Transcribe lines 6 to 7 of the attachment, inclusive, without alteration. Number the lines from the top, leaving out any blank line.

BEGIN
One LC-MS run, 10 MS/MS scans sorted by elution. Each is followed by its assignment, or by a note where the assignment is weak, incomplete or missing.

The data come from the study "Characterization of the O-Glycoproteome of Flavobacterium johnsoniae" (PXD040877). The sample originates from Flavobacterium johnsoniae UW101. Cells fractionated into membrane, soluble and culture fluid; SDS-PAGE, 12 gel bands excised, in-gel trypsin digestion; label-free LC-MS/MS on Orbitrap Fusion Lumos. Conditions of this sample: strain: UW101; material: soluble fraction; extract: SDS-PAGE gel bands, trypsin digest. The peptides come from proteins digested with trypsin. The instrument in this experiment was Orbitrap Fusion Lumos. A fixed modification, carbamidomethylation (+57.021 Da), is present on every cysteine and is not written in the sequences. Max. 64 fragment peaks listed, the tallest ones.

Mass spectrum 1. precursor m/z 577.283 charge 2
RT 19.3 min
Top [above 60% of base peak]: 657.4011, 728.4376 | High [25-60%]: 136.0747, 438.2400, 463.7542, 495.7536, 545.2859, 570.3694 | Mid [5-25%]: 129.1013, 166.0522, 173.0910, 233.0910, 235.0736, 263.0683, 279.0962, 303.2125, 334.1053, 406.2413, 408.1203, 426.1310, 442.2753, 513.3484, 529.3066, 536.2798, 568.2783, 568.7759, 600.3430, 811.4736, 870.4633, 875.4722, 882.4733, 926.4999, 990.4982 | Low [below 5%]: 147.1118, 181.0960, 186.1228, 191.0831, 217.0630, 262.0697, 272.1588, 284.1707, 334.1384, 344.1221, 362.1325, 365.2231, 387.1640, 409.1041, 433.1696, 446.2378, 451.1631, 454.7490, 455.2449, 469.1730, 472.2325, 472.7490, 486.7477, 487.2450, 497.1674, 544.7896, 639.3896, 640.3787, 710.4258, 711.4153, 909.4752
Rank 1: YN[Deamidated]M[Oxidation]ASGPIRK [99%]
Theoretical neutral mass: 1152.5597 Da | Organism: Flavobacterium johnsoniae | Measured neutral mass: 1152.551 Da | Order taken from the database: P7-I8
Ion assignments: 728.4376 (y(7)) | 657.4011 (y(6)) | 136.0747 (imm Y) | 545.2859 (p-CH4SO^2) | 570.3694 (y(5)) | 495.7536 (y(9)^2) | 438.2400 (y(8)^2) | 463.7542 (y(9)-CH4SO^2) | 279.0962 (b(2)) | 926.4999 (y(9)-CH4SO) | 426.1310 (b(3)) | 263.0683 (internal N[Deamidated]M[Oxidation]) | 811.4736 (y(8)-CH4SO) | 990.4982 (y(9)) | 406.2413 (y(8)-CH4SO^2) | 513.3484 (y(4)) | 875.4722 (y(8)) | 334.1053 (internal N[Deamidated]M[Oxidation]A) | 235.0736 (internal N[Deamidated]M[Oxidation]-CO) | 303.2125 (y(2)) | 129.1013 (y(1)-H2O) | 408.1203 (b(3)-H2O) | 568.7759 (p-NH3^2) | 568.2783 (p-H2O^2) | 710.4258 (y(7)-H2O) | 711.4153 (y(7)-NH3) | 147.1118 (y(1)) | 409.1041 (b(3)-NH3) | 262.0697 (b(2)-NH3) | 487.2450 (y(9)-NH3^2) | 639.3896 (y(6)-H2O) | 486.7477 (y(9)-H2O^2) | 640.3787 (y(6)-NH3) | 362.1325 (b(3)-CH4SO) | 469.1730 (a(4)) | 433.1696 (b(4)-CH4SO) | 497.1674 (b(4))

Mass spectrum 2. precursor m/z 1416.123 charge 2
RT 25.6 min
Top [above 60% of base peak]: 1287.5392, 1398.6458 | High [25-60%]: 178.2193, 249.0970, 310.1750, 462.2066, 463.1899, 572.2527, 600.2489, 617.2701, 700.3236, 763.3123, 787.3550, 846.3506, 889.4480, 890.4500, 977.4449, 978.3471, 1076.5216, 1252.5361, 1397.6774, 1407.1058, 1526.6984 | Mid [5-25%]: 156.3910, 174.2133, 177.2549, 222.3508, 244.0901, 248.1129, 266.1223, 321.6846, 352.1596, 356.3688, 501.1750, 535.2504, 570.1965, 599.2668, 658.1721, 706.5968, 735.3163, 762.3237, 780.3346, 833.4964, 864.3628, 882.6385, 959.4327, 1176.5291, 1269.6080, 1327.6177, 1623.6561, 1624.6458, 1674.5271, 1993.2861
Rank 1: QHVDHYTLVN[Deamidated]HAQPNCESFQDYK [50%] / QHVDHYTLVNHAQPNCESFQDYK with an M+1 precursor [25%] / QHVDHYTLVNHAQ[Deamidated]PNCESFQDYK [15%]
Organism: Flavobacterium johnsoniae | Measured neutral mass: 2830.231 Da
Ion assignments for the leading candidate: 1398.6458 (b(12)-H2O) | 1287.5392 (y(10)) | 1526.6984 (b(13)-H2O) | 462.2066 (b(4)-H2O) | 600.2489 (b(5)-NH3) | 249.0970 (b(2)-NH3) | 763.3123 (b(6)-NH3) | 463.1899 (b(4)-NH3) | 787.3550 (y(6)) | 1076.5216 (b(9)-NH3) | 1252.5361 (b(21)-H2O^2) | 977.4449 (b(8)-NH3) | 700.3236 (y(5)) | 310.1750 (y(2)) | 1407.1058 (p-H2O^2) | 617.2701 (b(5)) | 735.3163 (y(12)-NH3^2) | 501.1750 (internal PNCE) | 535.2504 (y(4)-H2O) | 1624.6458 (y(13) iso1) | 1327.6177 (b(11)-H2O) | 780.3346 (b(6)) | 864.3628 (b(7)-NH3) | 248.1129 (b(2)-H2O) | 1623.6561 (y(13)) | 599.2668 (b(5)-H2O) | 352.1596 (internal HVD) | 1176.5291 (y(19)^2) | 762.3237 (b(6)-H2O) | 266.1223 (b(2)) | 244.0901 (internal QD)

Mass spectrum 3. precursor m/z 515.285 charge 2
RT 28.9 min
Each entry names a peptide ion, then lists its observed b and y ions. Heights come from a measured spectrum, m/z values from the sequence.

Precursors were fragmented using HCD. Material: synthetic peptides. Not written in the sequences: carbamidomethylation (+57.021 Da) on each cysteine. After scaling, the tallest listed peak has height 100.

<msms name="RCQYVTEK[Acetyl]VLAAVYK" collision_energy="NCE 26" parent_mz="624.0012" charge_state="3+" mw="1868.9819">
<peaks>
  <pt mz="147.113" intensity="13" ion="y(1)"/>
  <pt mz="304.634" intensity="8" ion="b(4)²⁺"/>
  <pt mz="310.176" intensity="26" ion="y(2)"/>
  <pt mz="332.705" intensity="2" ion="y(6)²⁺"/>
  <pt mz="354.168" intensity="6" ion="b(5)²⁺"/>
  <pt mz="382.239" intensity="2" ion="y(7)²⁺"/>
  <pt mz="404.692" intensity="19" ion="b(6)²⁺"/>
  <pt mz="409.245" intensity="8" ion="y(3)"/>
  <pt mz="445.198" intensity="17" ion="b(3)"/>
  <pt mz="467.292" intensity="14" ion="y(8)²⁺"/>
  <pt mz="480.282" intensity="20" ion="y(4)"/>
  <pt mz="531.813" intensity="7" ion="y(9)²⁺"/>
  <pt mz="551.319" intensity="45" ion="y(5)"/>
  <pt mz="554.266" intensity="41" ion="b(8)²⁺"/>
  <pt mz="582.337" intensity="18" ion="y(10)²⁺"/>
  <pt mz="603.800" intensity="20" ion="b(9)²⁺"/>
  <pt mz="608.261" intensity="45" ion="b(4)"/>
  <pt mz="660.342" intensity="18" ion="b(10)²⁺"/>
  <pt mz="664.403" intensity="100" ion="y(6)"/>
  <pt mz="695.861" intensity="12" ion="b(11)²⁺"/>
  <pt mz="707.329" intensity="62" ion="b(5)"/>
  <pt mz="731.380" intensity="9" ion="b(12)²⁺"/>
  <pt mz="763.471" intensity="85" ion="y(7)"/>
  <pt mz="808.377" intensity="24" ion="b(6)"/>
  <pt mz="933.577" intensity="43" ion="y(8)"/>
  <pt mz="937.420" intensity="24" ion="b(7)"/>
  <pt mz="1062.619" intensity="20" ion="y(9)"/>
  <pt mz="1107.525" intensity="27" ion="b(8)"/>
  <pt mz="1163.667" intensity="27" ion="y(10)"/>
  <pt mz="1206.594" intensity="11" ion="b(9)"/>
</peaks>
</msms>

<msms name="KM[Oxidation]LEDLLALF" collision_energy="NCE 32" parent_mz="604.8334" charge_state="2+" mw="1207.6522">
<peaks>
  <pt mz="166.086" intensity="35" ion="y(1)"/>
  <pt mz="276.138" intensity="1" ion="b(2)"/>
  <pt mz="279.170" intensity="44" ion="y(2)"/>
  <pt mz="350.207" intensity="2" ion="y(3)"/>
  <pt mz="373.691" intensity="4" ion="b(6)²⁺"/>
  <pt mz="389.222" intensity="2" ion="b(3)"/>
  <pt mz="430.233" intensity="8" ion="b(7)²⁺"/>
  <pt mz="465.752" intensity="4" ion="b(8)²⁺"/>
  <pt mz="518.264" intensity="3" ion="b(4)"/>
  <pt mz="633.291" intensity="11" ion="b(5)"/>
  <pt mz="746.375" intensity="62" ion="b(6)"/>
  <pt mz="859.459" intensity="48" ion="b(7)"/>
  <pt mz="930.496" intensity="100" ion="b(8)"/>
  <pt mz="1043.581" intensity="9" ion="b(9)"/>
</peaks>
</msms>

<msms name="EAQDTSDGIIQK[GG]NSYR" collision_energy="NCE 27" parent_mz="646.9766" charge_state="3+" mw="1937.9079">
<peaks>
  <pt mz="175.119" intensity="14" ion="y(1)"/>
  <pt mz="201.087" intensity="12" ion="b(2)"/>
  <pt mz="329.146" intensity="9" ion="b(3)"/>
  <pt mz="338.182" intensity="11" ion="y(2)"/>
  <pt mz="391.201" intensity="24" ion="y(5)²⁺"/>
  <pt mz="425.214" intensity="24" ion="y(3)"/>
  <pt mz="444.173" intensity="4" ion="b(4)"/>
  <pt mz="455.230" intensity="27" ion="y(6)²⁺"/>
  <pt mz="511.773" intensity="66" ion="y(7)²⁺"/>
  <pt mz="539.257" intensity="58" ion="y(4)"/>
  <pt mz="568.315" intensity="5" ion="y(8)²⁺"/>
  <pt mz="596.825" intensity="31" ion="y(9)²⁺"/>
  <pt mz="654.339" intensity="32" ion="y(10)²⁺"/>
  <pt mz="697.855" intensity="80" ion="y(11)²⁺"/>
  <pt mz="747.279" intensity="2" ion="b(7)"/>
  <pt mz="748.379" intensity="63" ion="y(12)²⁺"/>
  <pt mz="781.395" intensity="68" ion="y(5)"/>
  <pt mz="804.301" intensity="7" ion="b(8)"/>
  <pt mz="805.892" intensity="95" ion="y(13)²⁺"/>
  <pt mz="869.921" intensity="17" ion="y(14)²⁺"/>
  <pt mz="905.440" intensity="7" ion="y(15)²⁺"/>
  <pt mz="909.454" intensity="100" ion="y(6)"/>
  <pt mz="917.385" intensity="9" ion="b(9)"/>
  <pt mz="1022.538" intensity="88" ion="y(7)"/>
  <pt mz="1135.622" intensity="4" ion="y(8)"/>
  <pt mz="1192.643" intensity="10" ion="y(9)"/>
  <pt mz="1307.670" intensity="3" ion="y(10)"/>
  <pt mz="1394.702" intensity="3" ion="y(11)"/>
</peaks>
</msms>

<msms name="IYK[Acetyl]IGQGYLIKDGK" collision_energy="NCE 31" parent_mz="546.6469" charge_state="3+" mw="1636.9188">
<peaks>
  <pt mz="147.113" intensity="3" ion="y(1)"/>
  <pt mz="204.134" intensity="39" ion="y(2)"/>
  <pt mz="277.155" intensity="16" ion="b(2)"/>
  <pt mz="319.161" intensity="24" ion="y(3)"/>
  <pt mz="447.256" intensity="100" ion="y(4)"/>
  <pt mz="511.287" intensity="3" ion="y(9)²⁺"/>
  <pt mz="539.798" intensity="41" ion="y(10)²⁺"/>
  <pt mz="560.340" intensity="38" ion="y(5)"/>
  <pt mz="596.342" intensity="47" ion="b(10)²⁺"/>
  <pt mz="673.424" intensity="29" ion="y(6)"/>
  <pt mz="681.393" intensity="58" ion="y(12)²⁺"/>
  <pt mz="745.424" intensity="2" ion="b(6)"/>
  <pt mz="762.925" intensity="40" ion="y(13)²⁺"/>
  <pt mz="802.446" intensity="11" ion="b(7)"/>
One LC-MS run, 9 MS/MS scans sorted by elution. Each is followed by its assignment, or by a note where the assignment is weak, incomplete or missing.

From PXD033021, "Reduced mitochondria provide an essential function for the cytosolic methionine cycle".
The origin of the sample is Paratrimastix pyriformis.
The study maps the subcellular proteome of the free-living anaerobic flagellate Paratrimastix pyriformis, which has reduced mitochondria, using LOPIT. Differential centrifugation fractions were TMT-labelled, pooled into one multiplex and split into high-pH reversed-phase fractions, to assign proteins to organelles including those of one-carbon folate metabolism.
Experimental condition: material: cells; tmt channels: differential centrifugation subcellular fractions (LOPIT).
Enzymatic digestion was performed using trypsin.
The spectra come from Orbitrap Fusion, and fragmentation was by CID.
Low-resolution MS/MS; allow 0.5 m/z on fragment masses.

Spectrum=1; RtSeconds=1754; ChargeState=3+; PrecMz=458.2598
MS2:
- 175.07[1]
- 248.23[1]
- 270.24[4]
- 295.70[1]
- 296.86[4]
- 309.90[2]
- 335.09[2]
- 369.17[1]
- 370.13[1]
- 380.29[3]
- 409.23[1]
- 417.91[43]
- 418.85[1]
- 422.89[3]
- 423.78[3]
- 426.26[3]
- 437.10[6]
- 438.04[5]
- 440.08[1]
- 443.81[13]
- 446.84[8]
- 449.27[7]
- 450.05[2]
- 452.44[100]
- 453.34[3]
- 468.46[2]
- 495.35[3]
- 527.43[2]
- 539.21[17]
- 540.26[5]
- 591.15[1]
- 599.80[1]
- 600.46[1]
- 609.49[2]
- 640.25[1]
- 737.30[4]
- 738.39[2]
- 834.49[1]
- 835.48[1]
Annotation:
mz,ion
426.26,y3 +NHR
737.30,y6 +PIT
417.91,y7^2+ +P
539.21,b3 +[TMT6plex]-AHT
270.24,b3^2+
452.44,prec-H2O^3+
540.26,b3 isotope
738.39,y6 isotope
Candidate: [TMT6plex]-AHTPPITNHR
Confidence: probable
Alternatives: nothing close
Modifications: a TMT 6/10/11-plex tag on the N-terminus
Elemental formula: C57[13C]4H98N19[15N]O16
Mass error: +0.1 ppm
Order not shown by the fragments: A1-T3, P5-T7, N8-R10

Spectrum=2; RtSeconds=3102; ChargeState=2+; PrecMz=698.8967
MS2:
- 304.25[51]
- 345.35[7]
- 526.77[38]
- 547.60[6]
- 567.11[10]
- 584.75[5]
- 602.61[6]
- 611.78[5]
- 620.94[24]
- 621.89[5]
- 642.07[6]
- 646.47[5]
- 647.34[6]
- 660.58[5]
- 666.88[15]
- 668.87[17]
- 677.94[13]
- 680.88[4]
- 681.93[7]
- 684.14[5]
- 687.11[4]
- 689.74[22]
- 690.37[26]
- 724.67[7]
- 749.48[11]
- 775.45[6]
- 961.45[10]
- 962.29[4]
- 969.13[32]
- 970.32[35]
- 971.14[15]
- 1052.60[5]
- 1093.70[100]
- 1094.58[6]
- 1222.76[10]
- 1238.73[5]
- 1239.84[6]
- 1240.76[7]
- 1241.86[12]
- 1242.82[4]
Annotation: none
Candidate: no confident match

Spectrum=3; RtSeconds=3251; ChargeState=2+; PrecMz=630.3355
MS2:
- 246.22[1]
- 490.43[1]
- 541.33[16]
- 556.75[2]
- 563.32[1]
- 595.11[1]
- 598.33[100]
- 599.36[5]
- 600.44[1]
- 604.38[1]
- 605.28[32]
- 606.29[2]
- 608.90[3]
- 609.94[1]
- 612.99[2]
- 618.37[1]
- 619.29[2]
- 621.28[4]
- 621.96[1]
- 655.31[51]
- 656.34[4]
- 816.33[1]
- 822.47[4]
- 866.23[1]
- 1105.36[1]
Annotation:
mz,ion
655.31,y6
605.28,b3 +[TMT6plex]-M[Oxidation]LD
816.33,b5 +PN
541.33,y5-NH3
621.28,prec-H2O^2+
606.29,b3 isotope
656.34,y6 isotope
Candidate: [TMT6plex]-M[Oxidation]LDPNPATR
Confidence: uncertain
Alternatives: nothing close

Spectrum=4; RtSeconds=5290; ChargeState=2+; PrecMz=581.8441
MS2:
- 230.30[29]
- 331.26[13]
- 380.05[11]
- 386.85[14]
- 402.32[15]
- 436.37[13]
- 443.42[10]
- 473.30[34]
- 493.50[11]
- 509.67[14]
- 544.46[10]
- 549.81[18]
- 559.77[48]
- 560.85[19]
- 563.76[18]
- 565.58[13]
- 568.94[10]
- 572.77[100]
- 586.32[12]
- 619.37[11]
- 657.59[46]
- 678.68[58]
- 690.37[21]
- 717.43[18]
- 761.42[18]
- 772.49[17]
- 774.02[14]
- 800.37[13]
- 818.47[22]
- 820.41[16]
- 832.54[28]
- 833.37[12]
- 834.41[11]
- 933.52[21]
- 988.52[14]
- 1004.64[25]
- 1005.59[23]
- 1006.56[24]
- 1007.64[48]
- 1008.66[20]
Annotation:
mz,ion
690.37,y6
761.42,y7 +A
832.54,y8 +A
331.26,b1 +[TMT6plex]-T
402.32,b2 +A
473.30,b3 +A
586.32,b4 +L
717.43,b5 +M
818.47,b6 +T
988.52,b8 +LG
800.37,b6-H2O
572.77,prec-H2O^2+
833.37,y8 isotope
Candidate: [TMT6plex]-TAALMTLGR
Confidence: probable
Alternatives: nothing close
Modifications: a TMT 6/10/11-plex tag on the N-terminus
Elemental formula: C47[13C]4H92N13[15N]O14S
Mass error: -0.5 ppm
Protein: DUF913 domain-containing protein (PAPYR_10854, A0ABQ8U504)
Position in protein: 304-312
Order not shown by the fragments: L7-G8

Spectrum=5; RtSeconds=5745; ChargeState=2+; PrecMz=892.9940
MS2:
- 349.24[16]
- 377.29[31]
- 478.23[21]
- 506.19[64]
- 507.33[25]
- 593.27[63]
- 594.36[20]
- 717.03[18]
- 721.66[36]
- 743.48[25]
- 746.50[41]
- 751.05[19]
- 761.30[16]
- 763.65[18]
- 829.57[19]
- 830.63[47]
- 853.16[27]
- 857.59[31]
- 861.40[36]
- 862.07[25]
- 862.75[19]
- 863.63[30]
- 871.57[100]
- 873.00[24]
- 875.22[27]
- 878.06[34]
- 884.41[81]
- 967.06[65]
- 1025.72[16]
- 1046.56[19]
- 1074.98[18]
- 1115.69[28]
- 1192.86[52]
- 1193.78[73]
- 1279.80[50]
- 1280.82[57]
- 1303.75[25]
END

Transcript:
Rank 1: YN[Deamidated]M[Oxidation]ASGPIRK [99%]
Theoretical neutral mass: 1152.5597 Da | Organism: Flavobacterium johnsoniae | Measured neutral mass: 1152.551 Da | Order taken from the database: P7-I8